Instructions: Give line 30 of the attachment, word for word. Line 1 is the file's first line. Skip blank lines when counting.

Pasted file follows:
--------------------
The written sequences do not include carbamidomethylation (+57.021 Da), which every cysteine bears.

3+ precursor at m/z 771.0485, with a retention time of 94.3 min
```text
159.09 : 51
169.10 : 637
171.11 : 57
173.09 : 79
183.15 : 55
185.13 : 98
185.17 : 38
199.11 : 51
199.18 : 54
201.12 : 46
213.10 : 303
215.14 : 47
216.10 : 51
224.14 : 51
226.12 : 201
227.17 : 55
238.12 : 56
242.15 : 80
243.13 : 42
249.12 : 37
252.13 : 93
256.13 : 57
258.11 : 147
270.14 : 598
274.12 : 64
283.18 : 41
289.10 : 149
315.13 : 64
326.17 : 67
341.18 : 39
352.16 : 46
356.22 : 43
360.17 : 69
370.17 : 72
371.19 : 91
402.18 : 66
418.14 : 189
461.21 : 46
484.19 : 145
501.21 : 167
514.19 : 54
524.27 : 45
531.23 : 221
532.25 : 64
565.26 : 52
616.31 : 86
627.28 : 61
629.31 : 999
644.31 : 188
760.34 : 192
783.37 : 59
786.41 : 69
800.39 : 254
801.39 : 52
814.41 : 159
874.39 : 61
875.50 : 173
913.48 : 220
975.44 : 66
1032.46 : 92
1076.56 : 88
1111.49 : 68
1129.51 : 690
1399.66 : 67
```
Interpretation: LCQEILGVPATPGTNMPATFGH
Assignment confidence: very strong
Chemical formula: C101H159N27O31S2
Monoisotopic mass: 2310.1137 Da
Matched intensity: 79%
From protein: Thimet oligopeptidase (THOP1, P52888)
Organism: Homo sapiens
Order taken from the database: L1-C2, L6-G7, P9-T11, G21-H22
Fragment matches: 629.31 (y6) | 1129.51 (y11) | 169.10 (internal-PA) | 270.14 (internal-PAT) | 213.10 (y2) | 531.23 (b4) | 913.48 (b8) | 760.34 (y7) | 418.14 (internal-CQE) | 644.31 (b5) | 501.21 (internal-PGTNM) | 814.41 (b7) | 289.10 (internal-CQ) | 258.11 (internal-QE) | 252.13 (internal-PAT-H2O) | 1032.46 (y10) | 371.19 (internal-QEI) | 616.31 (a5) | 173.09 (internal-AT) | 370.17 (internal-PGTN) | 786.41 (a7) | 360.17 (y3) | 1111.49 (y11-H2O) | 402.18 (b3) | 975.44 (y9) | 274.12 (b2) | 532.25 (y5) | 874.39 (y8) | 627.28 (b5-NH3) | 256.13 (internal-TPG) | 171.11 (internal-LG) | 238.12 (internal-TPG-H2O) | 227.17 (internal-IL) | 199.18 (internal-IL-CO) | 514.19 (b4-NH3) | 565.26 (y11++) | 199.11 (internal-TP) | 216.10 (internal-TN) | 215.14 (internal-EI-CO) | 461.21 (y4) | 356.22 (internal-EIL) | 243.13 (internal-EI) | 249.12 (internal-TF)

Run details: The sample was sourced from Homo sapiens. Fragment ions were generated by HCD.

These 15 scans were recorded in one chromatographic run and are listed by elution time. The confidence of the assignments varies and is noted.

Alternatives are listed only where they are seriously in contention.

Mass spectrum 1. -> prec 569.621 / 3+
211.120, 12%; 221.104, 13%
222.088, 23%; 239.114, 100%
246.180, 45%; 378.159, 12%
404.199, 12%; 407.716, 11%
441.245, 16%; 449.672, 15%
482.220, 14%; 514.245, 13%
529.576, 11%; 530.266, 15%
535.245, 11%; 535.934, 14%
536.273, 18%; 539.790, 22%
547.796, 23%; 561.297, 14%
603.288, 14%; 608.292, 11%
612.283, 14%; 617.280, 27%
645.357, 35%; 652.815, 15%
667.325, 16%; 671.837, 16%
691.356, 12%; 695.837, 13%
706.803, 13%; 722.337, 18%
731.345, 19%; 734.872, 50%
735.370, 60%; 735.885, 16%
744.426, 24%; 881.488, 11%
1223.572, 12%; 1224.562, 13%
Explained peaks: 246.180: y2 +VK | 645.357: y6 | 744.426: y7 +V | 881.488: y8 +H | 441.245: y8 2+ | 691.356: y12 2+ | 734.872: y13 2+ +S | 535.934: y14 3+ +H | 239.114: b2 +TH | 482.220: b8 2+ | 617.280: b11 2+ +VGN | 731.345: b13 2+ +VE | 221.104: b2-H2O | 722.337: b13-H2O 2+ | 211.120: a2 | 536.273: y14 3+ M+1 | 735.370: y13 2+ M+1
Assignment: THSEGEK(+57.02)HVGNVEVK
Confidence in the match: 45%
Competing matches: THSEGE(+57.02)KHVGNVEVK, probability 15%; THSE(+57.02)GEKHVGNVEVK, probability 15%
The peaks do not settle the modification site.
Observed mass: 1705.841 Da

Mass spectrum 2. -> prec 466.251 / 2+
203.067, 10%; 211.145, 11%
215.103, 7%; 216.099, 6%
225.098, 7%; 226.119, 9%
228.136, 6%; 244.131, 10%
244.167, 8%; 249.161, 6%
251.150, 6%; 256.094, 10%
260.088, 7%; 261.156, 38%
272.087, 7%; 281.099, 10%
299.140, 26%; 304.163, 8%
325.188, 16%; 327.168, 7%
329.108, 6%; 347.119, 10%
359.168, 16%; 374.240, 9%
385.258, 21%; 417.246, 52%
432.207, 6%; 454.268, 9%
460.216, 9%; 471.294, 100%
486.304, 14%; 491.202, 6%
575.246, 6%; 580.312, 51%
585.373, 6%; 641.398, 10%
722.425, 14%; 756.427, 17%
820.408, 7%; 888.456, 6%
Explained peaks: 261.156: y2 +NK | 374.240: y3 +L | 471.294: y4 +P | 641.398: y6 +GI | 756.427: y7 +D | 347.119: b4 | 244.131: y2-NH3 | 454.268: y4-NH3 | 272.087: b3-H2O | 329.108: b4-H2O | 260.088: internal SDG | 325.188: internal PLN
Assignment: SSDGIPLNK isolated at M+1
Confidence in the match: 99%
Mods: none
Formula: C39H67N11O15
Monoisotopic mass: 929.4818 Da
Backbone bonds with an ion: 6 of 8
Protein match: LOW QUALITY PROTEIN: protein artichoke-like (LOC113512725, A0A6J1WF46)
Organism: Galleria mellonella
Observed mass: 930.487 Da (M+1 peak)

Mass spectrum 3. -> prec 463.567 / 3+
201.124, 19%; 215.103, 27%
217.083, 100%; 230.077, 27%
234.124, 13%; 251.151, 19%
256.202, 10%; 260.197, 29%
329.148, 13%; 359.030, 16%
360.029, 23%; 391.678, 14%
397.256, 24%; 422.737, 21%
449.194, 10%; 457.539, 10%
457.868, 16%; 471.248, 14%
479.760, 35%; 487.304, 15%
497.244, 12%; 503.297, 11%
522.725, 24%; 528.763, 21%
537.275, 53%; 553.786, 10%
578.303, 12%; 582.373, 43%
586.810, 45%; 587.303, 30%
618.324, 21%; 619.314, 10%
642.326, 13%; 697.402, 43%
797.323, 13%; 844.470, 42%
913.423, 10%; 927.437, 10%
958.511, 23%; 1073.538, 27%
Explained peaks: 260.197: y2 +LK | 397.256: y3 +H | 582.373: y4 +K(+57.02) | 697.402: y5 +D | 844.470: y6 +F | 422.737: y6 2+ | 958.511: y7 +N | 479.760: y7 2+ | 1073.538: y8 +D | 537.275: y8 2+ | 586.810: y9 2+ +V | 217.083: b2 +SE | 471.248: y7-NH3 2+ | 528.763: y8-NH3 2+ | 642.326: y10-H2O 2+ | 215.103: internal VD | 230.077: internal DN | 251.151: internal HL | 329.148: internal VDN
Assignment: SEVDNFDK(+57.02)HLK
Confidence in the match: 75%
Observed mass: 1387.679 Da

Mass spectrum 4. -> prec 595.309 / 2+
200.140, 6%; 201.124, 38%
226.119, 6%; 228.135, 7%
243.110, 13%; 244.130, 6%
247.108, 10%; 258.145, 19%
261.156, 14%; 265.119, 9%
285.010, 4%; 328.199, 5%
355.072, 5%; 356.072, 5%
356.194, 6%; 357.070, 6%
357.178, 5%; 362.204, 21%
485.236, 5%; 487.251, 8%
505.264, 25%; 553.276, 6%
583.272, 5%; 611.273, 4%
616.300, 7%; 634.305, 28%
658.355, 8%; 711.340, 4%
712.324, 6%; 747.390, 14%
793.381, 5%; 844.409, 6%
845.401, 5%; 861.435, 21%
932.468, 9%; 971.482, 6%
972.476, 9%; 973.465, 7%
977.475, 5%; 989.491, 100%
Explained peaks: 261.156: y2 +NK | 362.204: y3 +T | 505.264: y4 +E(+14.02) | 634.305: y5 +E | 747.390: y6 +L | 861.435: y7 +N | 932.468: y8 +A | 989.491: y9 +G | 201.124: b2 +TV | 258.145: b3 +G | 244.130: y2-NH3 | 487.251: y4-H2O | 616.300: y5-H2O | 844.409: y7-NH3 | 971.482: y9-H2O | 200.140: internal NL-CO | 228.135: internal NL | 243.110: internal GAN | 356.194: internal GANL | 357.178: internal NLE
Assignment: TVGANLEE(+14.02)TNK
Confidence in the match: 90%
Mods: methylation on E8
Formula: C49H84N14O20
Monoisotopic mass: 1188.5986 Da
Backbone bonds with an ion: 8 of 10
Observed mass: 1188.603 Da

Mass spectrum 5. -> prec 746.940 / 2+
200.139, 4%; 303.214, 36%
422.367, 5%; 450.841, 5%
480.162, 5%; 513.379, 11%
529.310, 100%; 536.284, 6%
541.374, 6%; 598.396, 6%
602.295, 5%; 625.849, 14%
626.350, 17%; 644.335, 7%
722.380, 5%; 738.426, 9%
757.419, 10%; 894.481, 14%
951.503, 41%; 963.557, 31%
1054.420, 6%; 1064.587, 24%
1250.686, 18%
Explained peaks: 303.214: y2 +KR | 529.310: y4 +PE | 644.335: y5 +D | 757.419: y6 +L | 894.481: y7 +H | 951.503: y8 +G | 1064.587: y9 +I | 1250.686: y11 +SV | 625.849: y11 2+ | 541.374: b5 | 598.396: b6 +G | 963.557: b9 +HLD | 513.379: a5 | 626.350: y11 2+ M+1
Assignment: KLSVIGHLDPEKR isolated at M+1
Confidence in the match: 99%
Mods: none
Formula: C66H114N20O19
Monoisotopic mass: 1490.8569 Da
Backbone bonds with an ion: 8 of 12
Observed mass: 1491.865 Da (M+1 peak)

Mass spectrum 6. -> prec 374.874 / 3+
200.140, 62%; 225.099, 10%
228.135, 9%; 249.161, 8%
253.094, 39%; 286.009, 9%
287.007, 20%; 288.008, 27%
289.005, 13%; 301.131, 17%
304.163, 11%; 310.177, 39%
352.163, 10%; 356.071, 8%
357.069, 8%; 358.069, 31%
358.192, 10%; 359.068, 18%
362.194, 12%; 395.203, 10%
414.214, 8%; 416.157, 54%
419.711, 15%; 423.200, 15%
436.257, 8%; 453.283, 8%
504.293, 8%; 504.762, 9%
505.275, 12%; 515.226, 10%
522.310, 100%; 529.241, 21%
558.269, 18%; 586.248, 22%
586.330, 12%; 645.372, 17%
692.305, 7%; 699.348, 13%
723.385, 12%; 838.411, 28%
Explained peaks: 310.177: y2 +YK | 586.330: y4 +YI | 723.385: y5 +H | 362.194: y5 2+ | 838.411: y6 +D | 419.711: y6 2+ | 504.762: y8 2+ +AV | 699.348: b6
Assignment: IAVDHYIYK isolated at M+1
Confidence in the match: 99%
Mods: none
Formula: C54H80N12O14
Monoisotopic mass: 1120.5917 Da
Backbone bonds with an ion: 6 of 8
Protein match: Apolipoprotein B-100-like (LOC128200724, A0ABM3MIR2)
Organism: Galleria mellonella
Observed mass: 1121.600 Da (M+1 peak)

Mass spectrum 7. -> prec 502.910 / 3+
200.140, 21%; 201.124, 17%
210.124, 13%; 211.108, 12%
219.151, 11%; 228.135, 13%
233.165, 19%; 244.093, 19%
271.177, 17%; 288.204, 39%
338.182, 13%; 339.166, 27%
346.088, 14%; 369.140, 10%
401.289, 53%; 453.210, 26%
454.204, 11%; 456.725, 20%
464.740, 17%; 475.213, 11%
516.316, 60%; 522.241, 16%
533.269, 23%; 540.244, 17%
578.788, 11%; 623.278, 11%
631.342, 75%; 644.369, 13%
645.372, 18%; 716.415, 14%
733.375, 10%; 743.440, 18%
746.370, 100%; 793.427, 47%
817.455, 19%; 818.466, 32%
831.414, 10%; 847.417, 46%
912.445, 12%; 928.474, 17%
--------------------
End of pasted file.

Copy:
289.10 : 149